Annette Smith of Vermonters for a Clean Environment measures public opinion another way: the voting record of communities that have been asked to host wind-power projects. The town of Lowell voted 342 to 114 in favor of the Kingdom Community Wind project after Green Mountain Power made its case — including the promise of large annual property tax payments to the town — in an extensive public relations campaign. Sheffield residents voted 120 to 23 to continue exploring a 16-turbine wind project, and Readsboro residents also voted to expand an existing 11-turbine array. But as Smith points out, residents in Barton, Sutton, Londonderry, Manchester, Wilmington, Ira, Newark, Hubbardton and Brighton have all voted against wind projects in some form or another, either by opposing specific developments or amending town plans to prohibit wind turbines on ridgelines. Smith’s tally shows that in considering the votes across 12 towns, 58 percent — or 1943 voters — have opposed wind projects, compared to 42 percent in support.
As Montpelier prepares to do battle over a proposed moratorium on industrial wind power, both sides are trying to show that public opinion is on their side.
Nine state senators – five Democrats and four Republicans – have introduced a bill that would prohibit new wind-power projects for three years while the state studies its costs and benefits. One of the lead sponsors, Sen. Robert Hartwell (D-Bennington), was just named chairman of the Senate Natural Resources and Energy Committee, which will help shape energy policy during this legislative session.
Polls have consistently shown that Vermonters overwhelmingly support building ridgeline wind projects like the ones now generating power in Lowell, Sheffield and Georgia. A WCAX-TV poll conducted by Castleton State College last May asked respondents, “Do you support or oppose building wind energy turbines along the state’s ridgelines?” Sixty-nine percent said they supported it, while 17 percent were opposed and 13 percent answered, “not sure/it depends.”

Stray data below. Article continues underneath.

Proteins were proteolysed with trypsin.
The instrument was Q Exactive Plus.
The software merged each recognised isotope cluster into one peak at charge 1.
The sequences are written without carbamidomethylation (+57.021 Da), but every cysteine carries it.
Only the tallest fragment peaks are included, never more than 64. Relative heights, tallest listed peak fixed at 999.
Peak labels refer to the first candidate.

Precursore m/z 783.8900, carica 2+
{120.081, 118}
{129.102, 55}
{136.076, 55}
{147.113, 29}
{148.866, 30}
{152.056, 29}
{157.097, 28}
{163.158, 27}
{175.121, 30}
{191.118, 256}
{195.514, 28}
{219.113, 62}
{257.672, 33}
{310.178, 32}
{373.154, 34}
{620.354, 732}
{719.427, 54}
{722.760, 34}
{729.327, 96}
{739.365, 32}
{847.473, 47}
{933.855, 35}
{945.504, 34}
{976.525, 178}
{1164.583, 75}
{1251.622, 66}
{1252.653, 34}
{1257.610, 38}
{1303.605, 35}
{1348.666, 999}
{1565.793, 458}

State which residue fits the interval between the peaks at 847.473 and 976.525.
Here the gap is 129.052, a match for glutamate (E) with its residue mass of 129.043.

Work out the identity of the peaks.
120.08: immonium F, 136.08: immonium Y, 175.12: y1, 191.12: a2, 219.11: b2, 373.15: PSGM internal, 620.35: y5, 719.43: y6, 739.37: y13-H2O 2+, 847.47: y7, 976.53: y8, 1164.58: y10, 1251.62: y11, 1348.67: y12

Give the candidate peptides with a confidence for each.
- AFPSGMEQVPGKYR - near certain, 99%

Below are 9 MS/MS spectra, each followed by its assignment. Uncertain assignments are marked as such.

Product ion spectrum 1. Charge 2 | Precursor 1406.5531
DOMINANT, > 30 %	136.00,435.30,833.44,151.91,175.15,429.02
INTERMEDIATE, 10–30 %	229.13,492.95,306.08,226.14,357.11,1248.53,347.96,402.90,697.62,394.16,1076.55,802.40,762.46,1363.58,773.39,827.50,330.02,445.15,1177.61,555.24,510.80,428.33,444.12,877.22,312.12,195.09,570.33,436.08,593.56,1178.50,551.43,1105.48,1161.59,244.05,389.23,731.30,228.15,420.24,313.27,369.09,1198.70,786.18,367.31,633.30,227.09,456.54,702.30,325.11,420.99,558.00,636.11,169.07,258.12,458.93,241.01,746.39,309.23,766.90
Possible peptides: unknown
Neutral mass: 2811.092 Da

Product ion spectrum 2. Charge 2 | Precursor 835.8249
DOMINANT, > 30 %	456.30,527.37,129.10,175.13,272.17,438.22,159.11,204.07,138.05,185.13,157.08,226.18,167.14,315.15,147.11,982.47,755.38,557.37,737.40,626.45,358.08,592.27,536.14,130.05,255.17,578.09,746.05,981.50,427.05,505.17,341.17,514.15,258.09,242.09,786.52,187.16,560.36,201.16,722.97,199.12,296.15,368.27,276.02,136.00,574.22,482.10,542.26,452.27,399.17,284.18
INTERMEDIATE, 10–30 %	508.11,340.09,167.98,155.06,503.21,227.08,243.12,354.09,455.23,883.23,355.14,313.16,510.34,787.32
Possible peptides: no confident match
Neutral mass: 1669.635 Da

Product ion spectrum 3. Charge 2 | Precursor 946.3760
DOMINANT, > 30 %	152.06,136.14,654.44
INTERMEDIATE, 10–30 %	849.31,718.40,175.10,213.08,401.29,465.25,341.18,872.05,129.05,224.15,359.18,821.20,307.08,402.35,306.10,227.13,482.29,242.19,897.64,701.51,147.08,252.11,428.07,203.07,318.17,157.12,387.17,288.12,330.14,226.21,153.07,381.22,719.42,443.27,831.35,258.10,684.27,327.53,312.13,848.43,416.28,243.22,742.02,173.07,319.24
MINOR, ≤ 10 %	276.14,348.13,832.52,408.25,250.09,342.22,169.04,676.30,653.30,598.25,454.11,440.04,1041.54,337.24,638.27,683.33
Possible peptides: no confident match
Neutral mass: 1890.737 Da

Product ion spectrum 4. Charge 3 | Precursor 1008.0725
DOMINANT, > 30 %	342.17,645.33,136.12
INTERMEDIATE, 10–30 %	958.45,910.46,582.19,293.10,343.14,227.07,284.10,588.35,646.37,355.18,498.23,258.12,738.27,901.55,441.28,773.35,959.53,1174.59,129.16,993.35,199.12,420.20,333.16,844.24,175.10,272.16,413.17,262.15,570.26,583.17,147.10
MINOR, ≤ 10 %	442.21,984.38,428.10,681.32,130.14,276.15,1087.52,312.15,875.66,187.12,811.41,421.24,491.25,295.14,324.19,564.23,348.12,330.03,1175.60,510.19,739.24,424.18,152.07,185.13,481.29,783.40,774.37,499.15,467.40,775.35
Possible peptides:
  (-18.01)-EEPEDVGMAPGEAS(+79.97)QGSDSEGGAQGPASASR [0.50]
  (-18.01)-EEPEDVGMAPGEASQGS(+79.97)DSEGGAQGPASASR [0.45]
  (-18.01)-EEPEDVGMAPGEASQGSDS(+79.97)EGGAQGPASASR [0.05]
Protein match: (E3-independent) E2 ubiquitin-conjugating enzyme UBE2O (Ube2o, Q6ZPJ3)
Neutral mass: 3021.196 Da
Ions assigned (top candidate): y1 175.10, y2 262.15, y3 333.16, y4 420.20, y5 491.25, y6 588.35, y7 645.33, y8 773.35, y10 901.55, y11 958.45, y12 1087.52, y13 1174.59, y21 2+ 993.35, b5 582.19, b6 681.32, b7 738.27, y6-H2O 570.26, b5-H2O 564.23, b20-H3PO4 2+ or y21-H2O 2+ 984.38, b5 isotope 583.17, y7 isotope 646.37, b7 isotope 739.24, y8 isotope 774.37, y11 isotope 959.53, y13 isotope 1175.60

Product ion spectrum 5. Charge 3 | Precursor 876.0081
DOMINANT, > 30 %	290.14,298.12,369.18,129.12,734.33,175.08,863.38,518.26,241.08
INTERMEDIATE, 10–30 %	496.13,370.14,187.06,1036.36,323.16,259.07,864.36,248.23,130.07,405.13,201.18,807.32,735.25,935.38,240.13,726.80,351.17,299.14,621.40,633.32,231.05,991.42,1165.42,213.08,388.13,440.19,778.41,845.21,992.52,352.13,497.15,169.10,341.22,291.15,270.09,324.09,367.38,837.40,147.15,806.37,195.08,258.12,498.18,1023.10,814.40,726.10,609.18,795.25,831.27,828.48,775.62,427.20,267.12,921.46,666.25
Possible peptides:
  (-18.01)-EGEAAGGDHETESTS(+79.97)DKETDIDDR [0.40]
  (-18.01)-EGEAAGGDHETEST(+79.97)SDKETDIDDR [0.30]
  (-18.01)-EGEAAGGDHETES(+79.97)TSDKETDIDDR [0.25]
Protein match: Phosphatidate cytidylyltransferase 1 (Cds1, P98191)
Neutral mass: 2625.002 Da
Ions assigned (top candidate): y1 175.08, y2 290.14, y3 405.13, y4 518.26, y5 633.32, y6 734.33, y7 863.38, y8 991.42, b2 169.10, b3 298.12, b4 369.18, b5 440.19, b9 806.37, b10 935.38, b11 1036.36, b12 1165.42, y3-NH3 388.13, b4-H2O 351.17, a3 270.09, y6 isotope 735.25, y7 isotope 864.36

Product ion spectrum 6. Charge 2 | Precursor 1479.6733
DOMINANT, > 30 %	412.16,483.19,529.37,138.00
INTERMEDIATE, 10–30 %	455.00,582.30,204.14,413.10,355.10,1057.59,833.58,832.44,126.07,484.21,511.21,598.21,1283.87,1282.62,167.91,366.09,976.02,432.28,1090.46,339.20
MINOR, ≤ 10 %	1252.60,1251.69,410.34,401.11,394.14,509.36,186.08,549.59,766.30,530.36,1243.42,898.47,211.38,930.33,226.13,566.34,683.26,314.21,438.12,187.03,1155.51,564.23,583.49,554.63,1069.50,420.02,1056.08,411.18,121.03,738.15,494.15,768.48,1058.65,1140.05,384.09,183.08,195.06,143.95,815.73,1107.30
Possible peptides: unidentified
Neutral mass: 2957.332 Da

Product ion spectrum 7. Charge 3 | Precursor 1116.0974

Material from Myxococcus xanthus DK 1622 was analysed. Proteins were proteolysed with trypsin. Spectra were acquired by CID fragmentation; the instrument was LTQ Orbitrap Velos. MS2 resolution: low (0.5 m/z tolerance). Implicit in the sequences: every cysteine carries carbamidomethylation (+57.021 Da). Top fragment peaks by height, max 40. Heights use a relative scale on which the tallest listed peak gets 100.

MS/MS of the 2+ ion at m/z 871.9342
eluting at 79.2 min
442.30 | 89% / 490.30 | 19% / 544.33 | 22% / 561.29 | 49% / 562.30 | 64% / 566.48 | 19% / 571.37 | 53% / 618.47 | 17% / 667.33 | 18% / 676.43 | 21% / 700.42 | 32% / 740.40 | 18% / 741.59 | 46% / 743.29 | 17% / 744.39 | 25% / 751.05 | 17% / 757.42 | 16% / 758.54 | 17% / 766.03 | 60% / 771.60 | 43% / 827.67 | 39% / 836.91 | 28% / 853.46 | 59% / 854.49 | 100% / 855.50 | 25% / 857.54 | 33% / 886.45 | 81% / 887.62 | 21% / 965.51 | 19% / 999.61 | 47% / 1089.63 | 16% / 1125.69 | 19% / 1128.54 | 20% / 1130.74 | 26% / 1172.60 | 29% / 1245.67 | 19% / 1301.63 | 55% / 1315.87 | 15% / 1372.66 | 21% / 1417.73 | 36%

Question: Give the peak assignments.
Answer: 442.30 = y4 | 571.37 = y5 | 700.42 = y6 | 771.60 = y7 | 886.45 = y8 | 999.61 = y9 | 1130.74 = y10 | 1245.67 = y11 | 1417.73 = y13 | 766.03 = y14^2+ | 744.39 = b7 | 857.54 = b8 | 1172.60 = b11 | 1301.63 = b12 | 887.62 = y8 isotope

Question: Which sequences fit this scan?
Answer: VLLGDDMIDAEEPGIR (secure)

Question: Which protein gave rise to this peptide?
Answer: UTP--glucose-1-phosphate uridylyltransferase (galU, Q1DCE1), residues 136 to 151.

In his 2012 Town Meeting Day poll, Sen. Bill Doyle (R-Washington) asked 12,300 voters from 148 cities and towns, “Should wind turbines be built on Vermont ridgelines?” The unscientific survey found 58 percent in support; 23 percent opposed.
Just last month, Green Mountain Power, developer of the 21-turbine Kingdom Community Wind project on Lowell Mountain, hired a D.C. polling firm to survey its customers on the subject. According to GMP spokesman Robert Dostis, Public Opinion Strategies asked 600 customers, “Would you say you support or oppose wind energy on Vermont ridgelines?” Dostis says the result was 75 percent yes, 21 no and 4 percent unsure.
“The public supports it. It’s necessary for our environment, for our health and for jobs,” said Paul Burns, Vermont Public Interest Research Group’s executive director, after a wind moratorium rally at the Statehouse two weeks ago. “I’m confident we’ll stop [the moratorium] in the Senate because it’s so out of step with what Vermonters want to see.”